Friday, July 19, 2024
10.6 C


My Account

- Advertisement -

Bombshell report


Police watchdog publishes findings

Media reporting on police unlawfully photographing young Wairarapa Māori has resulted in a ‘bombshell’ report from the police watchdog.

The findings of the Independent Police Conduct Authority [IPCA] and the Office of the Privacy Commissioner’s [OPC] joint inquiry, published on Thursday, found the unlawful practice to be widespread and racially biased.

It said systemic failures had led to police officers unlawfully capturing and storing the public’s biometric information for years, and recommended an overhaul of police practices.

Of the thousands of images captured and stored on police databases, half were of Māori.

Explosive findings included police unjustifiably photographing youth more than adults, and officers routinely copying and unlawfully retaining ‘voluntary’ fingerprints of minors in custody.

In response to the report, Police Commissioner Andrew Coster said police accepted the findings related to the photographing of rangatahi [youth].

The report comes two years after the launch of the joint inquiry after ‘substantial media publicity about police taking photographs’ of young Wairarapa Māori.

The reports detailed multiple incidents of Wairarapa police stopping Maori youth and photographing them in the street.

At the time, Wairarapa Area Commander Inspector Scott Miller said a review found three images were not taken under the right legislation and they were destroyed.

Police also instigated an internal review and further media reporting found the practice was widespread and historic.

The Acting Privacy Commissioner issued a compliance notice at the end of 2021 requiring police to stop photographing youth and taking their fingerprints.

After interviews with police officers, the scope of the joint inquiry broadened to include police capturing and storing biometric information of all members of the public, not just youth.

The investigation found thousands of photos of the public that should have been destroyed, were in fact stored on the mobile devices of individual officers and in police databases.

It found significant issues relating to police’s storage, retention, and disposal of photographs, and said there was no policy for police-issued mobile devices.

The report said issues had arisen from a lack of appropriate training and that police policies and practices were inconsistent with the Privacy Act. It found a routine practice of police taking ‘voluntary’ photos of the public with youth targeted more often than adults.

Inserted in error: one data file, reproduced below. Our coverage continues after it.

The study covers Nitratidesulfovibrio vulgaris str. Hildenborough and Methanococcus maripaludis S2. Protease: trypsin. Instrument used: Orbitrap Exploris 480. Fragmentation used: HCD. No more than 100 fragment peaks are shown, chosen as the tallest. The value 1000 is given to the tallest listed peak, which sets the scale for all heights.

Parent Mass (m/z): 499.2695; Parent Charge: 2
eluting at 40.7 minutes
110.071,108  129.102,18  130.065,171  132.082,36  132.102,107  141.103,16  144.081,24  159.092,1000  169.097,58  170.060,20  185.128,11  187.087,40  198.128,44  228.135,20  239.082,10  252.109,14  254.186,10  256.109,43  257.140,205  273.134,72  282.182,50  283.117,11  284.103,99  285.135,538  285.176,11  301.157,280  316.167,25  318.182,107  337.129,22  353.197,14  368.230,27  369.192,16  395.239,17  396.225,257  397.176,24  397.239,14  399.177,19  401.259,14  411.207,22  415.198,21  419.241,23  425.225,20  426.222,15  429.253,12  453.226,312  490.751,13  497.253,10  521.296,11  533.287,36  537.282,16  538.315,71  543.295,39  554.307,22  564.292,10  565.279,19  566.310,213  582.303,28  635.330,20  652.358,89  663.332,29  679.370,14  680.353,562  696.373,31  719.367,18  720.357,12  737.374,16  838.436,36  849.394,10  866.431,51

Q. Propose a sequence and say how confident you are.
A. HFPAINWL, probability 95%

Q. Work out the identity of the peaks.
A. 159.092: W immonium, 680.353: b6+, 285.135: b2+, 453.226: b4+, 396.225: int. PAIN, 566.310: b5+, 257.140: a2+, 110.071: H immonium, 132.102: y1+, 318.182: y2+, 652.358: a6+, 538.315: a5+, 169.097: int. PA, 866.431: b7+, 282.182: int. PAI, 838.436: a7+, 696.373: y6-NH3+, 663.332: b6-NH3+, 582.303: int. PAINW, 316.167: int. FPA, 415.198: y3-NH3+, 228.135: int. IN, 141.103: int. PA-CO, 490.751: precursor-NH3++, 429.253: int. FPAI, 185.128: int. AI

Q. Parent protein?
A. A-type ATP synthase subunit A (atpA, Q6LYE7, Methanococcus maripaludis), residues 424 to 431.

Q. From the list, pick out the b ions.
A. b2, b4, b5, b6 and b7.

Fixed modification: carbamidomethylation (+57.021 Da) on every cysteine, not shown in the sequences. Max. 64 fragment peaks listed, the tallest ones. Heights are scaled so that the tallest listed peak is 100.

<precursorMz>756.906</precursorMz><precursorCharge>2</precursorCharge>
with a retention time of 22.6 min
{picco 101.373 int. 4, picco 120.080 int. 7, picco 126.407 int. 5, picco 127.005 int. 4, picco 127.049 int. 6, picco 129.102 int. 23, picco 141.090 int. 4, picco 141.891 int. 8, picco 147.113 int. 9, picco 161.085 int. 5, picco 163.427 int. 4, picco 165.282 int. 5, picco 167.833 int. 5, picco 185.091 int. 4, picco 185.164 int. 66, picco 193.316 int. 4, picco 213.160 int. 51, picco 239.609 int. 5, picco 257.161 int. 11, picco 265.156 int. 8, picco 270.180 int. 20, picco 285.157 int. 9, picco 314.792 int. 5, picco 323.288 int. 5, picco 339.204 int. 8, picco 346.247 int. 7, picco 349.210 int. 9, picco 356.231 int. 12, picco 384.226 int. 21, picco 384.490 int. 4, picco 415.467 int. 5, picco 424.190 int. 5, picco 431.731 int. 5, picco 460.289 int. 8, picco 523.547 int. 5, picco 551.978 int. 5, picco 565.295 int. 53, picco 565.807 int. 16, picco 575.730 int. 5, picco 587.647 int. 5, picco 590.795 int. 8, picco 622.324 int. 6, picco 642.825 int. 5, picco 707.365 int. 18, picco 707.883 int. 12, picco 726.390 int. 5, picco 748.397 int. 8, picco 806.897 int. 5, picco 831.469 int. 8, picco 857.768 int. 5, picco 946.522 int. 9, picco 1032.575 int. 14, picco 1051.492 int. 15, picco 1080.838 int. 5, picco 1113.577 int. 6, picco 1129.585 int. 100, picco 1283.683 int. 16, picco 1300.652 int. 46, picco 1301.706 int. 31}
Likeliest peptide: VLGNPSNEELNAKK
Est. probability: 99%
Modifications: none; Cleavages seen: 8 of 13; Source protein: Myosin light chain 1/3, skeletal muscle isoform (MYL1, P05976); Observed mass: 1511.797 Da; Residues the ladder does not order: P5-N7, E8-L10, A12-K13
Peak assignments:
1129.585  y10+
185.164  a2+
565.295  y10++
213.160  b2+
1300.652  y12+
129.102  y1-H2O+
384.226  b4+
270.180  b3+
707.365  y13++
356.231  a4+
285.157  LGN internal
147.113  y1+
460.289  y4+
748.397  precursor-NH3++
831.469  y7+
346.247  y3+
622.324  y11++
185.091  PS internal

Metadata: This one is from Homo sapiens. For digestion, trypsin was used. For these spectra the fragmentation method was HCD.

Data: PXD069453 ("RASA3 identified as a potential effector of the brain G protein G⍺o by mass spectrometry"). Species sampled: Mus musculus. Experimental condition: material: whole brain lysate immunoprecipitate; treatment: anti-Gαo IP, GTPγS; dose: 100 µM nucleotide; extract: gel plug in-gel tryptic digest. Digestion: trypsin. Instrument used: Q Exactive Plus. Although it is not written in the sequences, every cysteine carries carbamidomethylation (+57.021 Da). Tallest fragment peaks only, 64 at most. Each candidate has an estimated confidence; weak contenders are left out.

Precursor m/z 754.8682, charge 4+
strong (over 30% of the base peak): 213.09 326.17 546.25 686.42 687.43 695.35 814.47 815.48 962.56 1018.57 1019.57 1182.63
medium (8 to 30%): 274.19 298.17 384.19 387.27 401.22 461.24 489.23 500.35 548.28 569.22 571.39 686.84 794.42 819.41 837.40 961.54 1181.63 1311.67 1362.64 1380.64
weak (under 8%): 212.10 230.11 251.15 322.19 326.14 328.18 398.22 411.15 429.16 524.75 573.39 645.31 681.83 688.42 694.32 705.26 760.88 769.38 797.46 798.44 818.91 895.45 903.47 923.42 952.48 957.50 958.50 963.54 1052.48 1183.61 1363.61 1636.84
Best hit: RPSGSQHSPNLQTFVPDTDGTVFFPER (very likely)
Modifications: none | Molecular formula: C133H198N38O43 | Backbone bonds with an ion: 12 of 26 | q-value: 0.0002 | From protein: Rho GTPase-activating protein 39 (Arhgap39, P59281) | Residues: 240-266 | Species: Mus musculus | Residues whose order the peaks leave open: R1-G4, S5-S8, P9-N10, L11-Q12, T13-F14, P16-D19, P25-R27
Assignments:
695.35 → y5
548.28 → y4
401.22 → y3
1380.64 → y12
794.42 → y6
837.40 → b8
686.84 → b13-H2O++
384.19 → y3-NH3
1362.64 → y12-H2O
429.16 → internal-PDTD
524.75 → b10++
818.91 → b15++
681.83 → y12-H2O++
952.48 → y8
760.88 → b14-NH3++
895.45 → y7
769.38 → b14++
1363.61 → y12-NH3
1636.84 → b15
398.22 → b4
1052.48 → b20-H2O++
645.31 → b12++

Officers said the practice was used to deter youth offending, despite no evidence to support it.

‘Many officers appear to have very little understanding of the law relating to the retention of these photographs.’

The report said police practices were also found to be inconsistent with child protection legislation, and in many cases contravened the United Nations Convention on the Rights of the Child and the Oranga Tamariki Act.

It said many officers did not understand that youth were afforded extra rights and protection.

The report detailed five specific incidents dating back to 2014 of police photographing Māori youth without consent.

It said whānau had shared feelings of ‘whakama [shame], embarrassment, frustration, and anger’ as a result of police action. The families said it continued the cycle of racial bias experienced by Māori.

Although the joint inquiry did not include unconscious bias, it noted that ‘over half’ of the photographs retained were of Māori, and that police had instigated a long-term research programme into the issue.

The complaints related to incidents in Wairarapa, Hamilton, Whanganui, and Gisborne and included police photographing youth in custody, on the street, and one incident where the youth expressly refused consent.

Many of the complaints related to police investigating alleged offending in the area.

In 2020, police officers stopped three rangatahi in Wairarapa at night. While at the station, police questioned the youth about an alleged offending nearby and took their photo.

In the same year in Hamilton, police photographed two young Māori waiting at a bus stop half a kilometre away from a report of a burglary.

Neither of the youths matched the reported offenders’ descriptions.

In Whanganui in 2014, police stopped two Māori youths on the street and asked them about an alleged burglary before taking their photo.

The privacy commissioner and police watchdog said collecting biometric information was a necessary aspect of intelligence gathering, however, police must be able to point to its relevance in relation to a particular or likely investigation.

It concluded that police procedures and training need to be ‘significantly revised and enhanced’ to reflect the sensitivity of biometric information.

Mary Argue
Mary Argue
Mary Argue is a reporter at the Wairarapa Times-Age with an interest in justice and the region’s emergency services, regularly covering Masterton District Court, Fire and Emergency and Police.

Related Articles

- Advertisement -
overcast clouds
10.6 ° C
12.2 °
10.6 °
90 %
88 %
11 °
12 °
14 °
10 °
10 °